The coin may be evidence of early trade links
A silver coin dug up as part of a hoard is the oldest piece of Roman money found in Britain, experts believe.
The coin, which has been dated to 211BC, was found near Hallaton in Leicestershire with 5,000 other coins, a helmet and decorated bowl.
Uncovered by archaeologists in 2000, the coin's significance has just been recognised, the county council said.
It said the coin, which has the Goddess Roma on one side, was "something very special".
The other side depicts mythical twins Castor and Pollux sat on galloping horses.
Iron Age shrine
David Sprason, Leicestershire County Council cabinet member for communities and wellbeing, said: "Leicestershire boasts the largest number of Iron Age coins ever professionally excavated in Britain in the Hallaton Treasure.
"To also have the oldest Roman coin ever found is something very special."
The Hallaton coin is on display at Harborough Museum, Market Harborough, alongside other coins that were excavated at a late Iron Age shrine of the Corieltavi tribe dating to the first century AD.
Museum staff said it was a mystery as to how this coin came into the possession of the local Corieltavi tribe.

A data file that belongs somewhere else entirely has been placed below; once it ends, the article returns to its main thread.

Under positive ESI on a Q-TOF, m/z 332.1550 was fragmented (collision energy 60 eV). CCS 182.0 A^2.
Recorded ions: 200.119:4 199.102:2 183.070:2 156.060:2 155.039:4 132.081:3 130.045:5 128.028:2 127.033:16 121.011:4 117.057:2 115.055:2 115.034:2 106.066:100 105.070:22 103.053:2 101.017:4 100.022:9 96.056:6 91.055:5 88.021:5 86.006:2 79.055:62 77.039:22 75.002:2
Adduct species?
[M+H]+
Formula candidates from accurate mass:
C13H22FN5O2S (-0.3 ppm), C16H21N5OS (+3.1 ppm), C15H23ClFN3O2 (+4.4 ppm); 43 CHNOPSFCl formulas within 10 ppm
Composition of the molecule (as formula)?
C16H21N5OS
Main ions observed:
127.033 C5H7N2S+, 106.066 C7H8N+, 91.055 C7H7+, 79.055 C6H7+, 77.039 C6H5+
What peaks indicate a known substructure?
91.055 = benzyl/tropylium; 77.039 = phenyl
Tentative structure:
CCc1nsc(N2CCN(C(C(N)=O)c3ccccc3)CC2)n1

Some archaeologists have however speculated that such Roman Republican coins found their way into Britain before the Roman conquest in AD 43 and were evidence of exchange through trade or diplomacy.
Professor David Mattingly of the University of Leicester's School of Archaeology and Ancient History said: "This hoard has changed our view of just how significant the East Midlands were in this period and this coin is a good example.
"It indicates there was contact between this region and the Roman Empire despite the distance between the East Midlands and the parts of Britain the Romans arrived in, like Colchester and Chichester."
He added: "It was minted in Rome at the time of the Hannibalic wars and here it is turning up after what must have been quite a long journey."